I already completed my research paper for my advanced pathophisiology with the question below:
” What is the pathophysiologic difference between stable angina and unstable angina? “
Please make correction with grammar and sentences structure. Thank you very much for your help!
Angina is a coronary artery disease that occurs when there is an imbalance between oxygen supply and demand in the myocardium (McCance & Huether, 2019). When supply is impaired and doesn’t meet demand, myocardial ischemia happens (McCance & Huether, 2019). There are two important concepts of accumulation of fatty streaks and endothelial dysfunction that explain the process of coronary artery disease (McCance & Huether, 2019). The coronary artery is made up of vascular smooth muscle and lined with vascular endothelium (McCance & Huether, 2019).
With normal function, low-density lipoproteins (LDL) circulate throughout the arteries and deliver triacylglycerol fuel to tissues (McCance & Huether, 2019). However, when under abnormal circumstances, a certain percentage of LDLs are mutated by oxidative damage (McCance & Huether, 2019). Normally, macrophages ingest the oxidized LDL, and the body wants to get rid of waste. However, macrophages become engorged and become foam cells (McCance & Huether, 2019). The foam cells become very big and accumulate and lodge in the layer of the vascular smooth muscle (McCance & Huether, 2019). When the foam cells accumulate, it displays the fatty steaks in the artery (McCance & Huether, 2019). The foam cells and lipid deposits will burst through the endothelial lining of the artery and cause a break in the artery. Besides the accumulation of fatty streaks, the dysfunctional endothelial cells have been damaged for many years and are result in the development of atherosclerosis (McCance & Huether, 2019). They cannot produce nitric oxide and cause the reduction of vasodilatation (McCance & Huether, 2019). As a result, the blood blow through the artery becomes restricted, oxygen supply to the distal tissues is diminished, and causing angina and heart attack.
Angina is a type of chest pain caused by reduced blood flow to the heart with a condition called myocardial ischemia and is a symptom of coronary artery disease (Mayo Clinic, 2020). Stable angina is not a heart attack and association with transient ischemia and no permanent damage and no infarction (American Heart Association, 2020). Patients usually feel uncomfortable pressure, fullness, squeezing, and pain at the center of the chest (American Heart Association, 2020). Stable angina is caused by fixed obstruction with a high cholesterol level (Huff, Boyd, & Jialal, 2020). Stable angina can be predictable, and patients are familiar with pain patterns, prompted by physical exertion such as exercise, emotional stress, cold temperatures, and having heavy meals (American Heart Association, 2020). Stable angina is not happened at rest, subsides with rest, and responds well to medications (American Heart Association, 2020).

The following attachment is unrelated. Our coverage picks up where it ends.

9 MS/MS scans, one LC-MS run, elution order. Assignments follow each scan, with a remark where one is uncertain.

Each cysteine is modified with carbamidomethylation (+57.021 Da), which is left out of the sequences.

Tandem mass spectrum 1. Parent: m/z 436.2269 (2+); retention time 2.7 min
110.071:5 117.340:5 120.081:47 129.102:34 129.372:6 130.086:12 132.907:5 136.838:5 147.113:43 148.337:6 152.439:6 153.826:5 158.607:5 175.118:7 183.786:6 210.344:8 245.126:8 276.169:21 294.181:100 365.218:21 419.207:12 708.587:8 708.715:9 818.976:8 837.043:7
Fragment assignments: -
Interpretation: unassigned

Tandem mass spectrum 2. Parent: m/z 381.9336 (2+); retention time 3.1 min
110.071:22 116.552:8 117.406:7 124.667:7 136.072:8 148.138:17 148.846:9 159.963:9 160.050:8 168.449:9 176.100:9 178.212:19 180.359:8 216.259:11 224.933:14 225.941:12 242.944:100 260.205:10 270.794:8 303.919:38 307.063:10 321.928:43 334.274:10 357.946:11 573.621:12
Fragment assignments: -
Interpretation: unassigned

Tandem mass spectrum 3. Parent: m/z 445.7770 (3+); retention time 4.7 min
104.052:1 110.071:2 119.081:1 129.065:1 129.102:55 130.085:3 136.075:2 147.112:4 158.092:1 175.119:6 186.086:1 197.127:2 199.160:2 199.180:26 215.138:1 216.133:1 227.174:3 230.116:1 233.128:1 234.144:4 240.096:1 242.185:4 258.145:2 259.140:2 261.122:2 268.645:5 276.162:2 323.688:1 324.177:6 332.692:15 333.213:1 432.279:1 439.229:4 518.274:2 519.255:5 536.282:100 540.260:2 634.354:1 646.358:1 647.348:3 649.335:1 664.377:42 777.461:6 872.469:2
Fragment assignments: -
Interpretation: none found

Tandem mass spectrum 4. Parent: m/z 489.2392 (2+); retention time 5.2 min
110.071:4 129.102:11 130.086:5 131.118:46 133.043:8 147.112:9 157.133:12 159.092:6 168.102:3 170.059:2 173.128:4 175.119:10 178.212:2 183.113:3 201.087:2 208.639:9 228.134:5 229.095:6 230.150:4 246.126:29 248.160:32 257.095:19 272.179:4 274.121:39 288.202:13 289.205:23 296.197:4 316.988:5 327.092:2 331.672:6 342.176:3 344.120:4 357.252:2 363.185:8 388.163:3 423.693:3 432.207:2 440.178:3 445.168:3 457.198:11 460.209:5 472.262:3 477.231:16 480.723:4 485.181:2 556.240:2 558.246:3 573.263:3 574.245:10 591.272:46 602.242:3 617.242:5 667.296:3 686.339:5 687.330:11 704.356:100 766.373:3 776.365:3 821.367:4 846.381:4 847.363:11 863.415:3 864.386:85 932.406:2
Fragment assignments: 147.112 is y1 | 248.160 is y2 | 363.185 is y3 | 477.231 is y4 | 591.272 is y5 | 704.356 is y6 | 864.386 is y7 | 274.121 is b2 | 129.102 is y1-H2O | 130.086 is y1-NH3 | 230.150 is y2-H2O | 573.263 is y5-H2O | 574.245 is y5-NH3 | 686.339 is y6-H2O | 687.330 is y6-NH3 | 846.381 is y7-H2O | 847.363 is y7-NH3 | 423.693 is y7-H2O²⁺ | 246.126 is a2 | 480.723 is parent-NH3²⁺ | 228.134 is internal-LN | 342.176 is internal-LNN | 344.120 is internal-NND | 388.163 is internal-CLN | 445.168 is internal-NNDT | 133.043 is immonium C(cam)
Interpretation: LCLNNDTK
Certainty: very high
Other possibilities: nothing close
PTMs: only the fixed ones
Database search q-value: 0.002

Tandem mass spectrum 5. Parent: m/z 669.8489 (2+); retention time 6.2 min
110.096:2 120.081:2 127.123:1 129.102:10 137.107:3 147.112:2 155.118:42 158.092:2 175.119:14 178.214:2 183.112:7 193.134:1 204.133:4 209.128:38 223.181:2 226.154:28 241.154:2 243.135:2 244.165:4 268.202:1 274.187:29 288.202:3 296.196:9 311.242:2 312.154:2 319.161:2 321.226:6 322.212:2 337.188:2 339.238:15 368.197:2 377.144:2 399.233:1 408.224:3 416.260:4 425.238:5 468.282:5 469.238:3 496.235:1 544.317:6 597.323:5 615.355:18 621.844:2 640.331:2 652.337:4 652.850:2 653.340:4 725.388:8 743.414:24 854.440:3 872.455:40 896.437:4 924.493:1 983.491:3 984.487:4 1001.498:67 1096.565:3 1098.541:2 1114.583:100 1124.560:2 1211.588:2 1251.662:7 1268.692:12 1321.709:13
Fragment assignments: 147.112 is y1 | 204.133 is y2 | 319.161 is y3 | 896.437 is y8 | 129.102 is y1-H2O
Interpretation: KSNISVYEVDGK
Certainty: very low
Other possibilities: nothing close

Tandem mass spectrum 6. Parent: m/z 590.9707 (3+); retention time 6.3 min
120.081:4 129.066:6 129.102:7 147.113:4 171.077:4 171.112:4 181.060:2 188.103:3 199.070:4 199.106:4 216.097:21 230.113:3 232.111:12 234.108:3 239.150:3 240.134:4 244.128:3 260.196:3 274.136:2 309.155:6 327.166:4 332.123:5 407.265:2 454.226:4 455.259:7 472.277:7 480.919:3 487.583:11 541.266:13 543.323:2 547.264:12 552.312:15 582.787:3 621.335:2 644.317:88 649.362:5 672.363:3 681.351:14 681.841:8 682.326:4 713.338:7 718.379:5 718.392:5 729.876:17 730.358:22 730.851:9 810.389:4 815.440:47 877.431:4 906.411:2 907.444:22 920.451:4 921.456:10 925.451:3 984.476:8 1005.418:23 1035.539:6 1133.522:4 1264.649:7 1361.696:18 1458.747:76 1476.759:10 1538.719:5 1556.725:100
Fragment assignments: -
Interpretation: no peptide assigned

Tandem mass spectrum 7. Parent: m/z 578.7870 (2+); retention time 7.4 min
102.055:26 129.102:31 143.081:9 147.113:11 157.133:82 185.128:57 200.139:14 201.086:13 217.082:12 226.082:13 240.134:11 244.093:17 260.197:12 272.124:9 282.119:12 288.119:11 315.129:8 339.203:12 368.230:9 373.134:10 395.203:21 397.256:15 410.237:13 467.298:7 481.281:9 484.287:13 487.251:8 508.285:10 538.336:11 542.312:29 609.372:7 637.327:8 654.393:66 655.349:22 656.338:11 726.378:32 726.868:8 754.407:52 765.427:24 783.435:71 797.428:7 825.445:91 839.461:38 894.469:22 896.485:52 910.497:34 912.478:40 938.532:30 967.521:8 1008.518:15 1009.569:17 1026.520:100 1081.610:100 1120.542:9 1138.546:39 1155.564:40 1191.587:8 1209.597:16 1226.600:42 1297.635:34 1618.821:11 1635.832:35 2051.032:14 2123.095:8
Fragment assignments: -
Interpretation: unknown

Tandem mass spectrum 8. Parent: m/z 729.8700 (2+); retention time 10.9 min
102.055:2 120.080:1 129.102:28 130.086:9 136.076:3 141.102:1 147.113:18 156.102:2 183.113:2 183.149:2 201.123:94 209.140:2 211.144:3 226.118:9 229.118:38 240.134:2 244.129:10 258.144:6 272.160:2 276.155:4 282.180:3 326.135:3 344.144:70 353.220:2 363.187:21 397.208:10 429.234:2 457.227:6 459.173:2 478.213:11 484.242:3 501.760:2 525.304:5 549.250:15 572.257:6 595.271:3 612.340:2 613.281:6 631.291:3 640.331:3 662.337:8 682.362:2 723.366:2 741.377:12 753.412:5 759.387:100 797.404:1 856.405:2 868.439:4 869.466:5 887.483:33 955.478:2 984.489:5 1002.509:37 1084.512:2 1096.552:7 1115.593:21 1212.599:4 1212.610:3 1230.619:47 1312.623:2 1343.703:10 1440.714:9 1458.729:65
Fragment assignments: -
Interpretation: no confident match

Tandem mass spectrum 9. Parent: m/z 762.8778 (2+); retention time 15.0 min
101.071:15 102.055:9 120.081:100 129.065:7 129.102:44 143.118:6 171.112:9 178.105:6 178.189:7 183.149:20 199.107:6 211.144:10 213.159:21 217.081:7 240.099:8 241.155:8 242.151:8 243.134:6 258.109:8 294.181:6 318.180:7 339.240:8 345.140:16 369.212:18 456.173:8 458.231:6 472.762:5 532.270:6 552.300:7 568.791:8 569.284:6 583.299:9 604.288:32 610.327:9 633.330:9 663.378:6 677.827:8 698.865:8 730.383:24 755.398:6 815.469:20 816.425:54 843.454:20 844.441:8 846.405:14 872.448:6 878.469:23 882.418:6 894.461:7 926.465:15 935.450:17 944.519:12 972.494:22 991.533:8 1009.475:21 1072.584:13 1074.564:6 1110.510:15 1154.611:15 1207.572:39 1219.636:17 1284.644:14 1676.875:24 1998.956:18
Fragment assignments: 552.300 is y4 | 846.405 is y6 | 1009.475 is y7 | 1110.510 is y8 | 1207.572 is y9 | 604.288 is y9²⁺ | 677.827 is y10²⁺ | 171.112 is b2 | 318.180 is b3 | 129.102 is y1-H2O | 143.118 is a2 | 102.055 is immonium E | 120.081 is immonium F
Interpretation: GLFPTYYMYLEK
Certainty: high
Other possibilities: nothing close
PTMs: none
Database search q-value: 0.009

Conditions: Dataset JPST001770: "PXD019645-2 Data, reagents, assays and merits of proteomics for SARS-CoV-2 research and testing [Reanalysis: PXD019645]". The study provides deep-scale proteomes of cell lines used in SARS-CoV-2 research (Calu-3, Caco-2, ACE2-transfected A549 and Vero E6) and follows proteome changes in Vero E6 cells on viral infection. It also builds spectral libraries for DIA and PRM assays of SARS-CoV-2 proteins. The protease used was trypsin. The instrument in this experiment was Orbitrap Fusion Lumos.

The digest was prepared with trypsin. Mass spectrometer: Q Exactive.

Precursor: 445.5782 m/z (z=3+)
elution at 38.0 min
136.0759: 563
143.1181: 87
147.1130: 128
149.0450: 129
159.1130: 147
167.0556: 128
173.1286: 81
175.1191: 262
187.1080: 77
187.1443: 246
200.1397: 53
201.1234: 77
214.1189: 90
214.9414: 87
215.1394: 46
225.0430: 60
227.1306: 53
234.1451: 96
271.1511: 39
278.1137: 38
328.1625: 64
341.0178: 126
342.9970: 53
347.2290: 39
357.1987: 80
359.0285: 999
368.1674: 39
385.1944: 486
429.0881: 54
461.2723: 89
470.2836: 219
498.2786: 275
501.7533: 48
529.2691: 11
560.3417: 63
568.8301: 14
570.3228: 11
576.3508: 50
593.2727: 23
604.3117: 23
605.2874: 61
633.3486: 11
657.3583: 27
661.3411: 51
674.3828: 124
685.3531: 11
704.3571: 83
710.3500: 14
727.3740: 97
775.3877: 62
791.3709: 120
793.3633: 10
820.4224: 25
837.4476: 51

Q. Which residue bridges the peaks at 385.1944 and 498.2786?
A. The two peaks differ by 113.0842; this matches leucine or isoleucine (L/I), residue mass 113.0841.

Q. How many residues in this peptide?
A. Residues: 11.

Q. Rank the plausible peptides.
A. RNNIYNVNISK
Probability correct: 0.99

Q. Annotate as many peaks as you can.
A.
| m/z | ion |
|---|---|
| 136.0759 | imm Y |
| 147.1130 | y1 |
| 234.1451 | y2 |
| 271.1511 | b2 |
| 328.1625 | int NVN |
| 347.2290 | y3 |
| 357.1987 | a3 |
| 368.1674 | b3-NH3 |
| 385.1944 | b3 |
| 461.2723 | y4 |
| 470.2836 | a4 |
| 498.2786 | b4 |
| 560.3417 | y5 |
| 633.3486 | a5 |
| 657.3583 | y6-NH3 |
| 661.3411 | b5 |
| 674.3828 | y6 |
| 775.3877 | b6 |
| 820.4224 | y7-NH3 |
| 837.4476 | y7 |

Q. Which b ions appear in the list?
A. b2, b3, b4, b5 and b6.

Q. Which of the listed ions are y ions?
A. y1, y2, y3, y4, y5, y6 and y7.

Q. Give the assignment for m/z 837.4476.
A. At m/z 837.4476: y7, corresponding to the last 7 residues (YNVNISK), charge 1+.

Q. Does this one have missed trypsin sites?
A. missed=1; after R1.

On the other hand, unstable angina is unpredictable, even at rest, with unexpected chest pain (American Heart Association, 2020). It changes pain patterns, more severe, lasts longer and doesn’t respond well to medications (American Heart Association, 2020). As the coronary arteries are narrowed by fatty buildups, they can rupture, causing blood clots and blockage the flow of the heart muscle (American Heart Association, 2020). When having plaque ruptured, patients could have a heart attack and should be treated as a medical emergency (American Heart Association, 2020).
Patients with angina is usually having ST-segment depression during attacks that display on the electrocardiograms (Ginghina, Ungureanu, Vladaia, Popescu, & Jurcut, (2009).). Providers can refer patients to have a stress test to perform during exercise (Mayo Clinic, 2020). Using an angiogram can also help detect obstruction and show the abnormal coronary (Mayo Clinic, 2020). The treatment of angina by relieving symptoms reduces the frequency of future anginas and reduces the risks of heart attacks. Patients can take nitroglycerin, long-lasting nitrates, antiplatelet drugs such as aspirin to relieve and prevent the symptoms (Mayo Clinic, 2020). They should also have lifestyle changes that include stop smoking, limit alcohol, keep a healthy weight, healthy diet, and regular exercise, but avoid exertion, avoid stress, and avoid large meals (Mayo Clinic, 2020). There are surgical procedures to restore normal blood flow, including a balloon or stent, coronary bypass, to wider the effective artery (Mayo Clinic, 2020).